Tag Archives: Tom Farmer

Album and gig review: Jon Lloyd Group: Vanishing Points (released Sept 2013)

JonLloydGroupThis is an extremely elegant album.  I don’t know why I am surprised at saying this. I suppose I thought that saxophonist Jon Lloyd, a musician who has spent his life exploring the boundaries of structure and freedom, would be challenging, in a negative sense. I was wrong.  At Sherborne Jazz Club on 7 December, tempted out by the name  ‘John Law’ I once more saw piano and fender rhodes in mutual support (the earlier occasion was Brad Mehldau at the Barbican).  If I had been distracted by the pianist, then it took only a few minutes to realise that this is a very special group led by a very expressive, communicative and generous leader.  The lineup on paper was breathtaking – Asaf Sirkis, Tom Farmer and Rob Palmer. Last minute changes of personnel saw Mark Whitlam and Joe Limburn replace the drummer and bass player respectively. They both had the gig of their lives, showing no signs of being replacements.  They were sensitively supported and encouraged by Jon and John, allowed solos and the freedom of their illustrious forebears on the album. It was a memorable evening, serving as a reminder, if one were needed, that excellent, accessible and enjoyable jazz can be heard outside London, you just have to make an effort to get there. The experience of the evening was an accurate flavour of the album.

All nine compositions are gems.  The exquisite X and Y  opens the album with buoyant bubbling soprano sax.  Even at its most penetrating, it has a warm, serene, caramel sound. The melody is pastoral, gentle, songlike. The lyricism of John Law is always heart stopping, such delicate shading, especially in Yaga where the piano could be a sitar. In 5678 I felt we were in square dance territory, where quick footwork was needed as the time signatures crossed, got jumbled and tripped each other up. It was fun!  I thought ‘This isn’t free jazz, I can hum this (phew!)’ and I relaxed, and so became more receptive to the delicacies on offer: the symphonic, almost-classical opening to V Points where the piano solo, with gentle snowflake motif (a signature John Law effect), creates a mood of uneasiness echoed by the slowly burning guitar, the wary walk of the sax towards a guitar that howls, a sense of chaos and pain which gently fades.  The thrum of fingers on piano wires.   There are many strands in this music, you uncover them with repeated listening. It is harmonious and democratic, there is no need for extended solos, yet take any instrument away and you would miss it. 

The video below, from June 2010 (and not on the album), is a wonderful taster of this very classy quintet, with slight changes of personnel.   They deserve greater recognition for the beauty of the harmonies and melodies, the purity and serenity of the saxophone, the electronic subtleties, its modesty despite a starry lineup.  The group tours in 2014, please go and see them! This group must not vanish.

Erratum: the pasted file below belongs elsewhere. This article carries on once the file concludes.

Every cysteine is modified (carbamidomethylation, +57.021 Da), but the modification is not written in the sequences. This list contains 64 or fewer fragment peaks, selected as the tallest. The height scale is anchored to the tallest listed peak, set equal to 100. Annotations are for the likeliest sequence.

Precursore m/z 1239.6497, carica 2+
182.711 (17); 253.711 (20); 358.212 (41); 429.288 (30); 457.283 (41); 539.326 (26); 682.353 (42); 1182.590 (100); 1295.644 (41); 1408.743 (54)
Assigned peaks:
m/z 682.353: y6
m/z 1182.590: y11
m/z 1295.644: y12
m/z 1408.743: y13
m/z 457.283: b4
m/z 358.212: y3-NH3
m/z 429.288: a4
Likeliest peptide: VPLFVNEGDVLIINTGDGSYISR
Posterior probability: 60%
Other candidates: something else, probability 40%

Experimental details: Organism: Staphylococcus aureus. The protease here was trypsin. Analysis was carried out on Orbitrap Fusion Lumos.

Jon Lloyd Group: Vanishing Points

All compositions by Jon Lloyd except Improv (Lloyd/Farmer/Sirkis)

Jon Lloyd, soprano saxophone, bass clarinet
John Law, piano, fender rhodes
Rob Palmer, electric guitar
Tim Farmer, double bass
Asaf Sirkis, drums

Jon Lloyd

Mary James 17 December 2013

Gig review: Empirical – 4 December 2013, Warwick Arts Centre

EmpiricalIt was the last night of Empirical’s tour promoting their fourth album, Tabula Rasa, and they fooled around – not with the music of course but in their interaction with each other – in Empiricism,  drums and bass made it almost impossible for the vibes to enter, he tried and then stepped back, only to return with gentle vengeance, a layer of shimmering sound like bubbles under water. In a beautifully shaped evening they reached back into their catalogue and gave us Eric Dolphy’s Gazzelloni  from Out n In,  and Yin & Yang  and In the Grill  from Elements of Truth and tasters from their latest double album. From the painful, shrieking Conflict in our Time  to the sublime vibes in The Healer,  the band showed they are masters of pacing, mood change and colour.

Of course we missed the elegant Benyounes String Quartet, who share the album and graced the album launch at the Purcell Room in October this year on tracks such as Ascent and Descent. Perhaps it was correct to omit such sublime compositions for our gig.  But it only took thirty seconds for the old Empirical magic to grab me again, that sound that sends shivers down my spine.  They are wonderful, exciting, to look at – it’s not just the suits, or Nathaniel’s elegant shoes with patent trim. No, it’s the graceful way that Tom moves his hand away from his bass in a gentle ark; the precision with which Lewis Wright places his mallets at right angles on the bars; the way Shaney Forbes’ drumsticks create lines in the air like the tracery of a Jackson Pollock, the minute attention lavished on his alto sax by Nathaniel Facey, every note the result of care and thought. And then there’s the sound, dizzying, disorientating, intoxicating, heady like an exotic bloom.  It resonates through the floor, your seat, your rib cage, into your brain.  They are quite like no other band for taking you to new places, stretching you, just go with them, their judgement is as impeccable as their tailoring!

Catch them in Cardiff at the Royal Welsh College of Music on 17 January 2014 and Birmingham CBSO on 18 January 2014.  They are rare and special, and deserve the very best venues and acoustics.

Nathaniel Facey, alto saxophone
Lewis Wright, vibraphone
Tom Farmer, double bass
Shaney Forbes, drums

Website Empirical

Mary James, 5 December 2013